Pay for performance doesn’t erode doctor/patient relationship
Patients who are told that their primary care physicians participate in a pay-for-performance scheme are not bothered by it, according to a study in the Archives of Internal Medicine (A Trial of Disclosing Physicians’ Financial Incentives to Patients). That’s not surprising, because the things the physicians are doing to earn the incentives are typically in the patient’s interest any way. (One potentially significant exception is generic prescribing, which could cause physicians to shy away from more expensive but possibly better medications that do not have generic equivalents. Increased generic prescribing is in many cases the main way that health plans generate a return on investment for their pay for performance programs.)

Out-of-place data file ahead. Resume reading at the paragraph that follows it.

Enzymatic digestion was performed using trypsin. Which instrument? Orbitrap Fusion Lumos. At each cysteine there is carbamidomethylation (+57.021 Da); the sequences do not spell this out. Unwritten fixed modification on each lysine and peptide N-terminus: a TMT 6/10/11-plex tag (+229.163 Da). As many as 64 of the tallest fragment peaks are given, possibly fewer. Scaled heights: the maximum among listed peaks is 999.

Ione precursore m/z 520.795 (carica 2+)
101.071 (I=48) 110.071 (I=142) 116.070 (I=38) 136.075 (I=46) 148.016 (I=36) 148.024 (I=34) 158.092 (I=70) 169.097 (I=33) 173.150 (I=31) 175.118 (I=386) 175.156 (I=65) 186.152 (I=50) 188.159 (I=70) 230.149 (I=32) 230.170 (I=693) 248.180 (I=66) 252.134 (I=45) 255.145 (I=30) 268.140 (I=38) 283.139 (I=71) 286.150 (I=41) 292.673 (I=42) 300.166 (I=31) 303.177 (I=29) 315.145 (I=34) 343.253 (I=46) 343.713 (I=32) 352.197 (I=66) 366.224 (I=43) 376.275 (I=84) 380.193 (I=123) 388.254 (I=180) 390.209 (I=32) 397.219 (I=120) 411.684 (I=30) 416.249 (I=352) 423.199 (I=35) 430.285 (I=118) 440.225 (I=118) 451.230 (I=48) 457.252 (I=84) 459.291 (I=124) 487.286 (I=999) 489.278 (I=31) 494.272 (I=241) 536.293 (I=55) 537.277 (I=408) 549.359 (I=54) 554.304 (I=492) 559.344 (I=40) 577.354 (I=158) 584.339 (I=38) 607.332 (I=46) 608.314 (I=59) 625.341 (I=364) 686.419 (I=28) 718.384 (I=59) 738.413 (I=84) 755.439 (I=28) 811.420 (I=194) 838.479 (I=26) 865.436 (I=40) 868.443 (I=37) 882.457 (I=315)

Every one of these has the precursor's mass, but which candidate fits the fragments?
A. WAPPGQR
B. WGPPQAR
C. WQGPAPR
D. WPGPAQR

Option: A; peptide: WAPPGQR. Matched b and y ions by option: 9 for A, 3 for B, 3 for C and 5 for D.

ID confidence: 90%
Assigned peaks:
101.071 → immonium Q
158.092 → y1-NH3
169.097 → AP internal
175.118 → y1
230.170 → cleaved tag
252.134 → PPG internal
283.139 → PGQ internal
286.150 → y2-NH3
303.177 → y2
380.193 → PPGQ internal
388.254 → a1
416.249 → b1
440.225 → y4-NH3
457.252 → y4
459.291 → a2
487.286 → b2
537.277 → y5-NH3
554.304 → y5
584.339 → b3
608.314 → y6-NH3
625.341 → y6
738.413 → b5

The study didn’t examine how patients would feel about capitation. Chances are most patients wouldn’t like to hear that their doctor has an incentive not to see or treat them.
See MedPage Today for more.March 29, 2006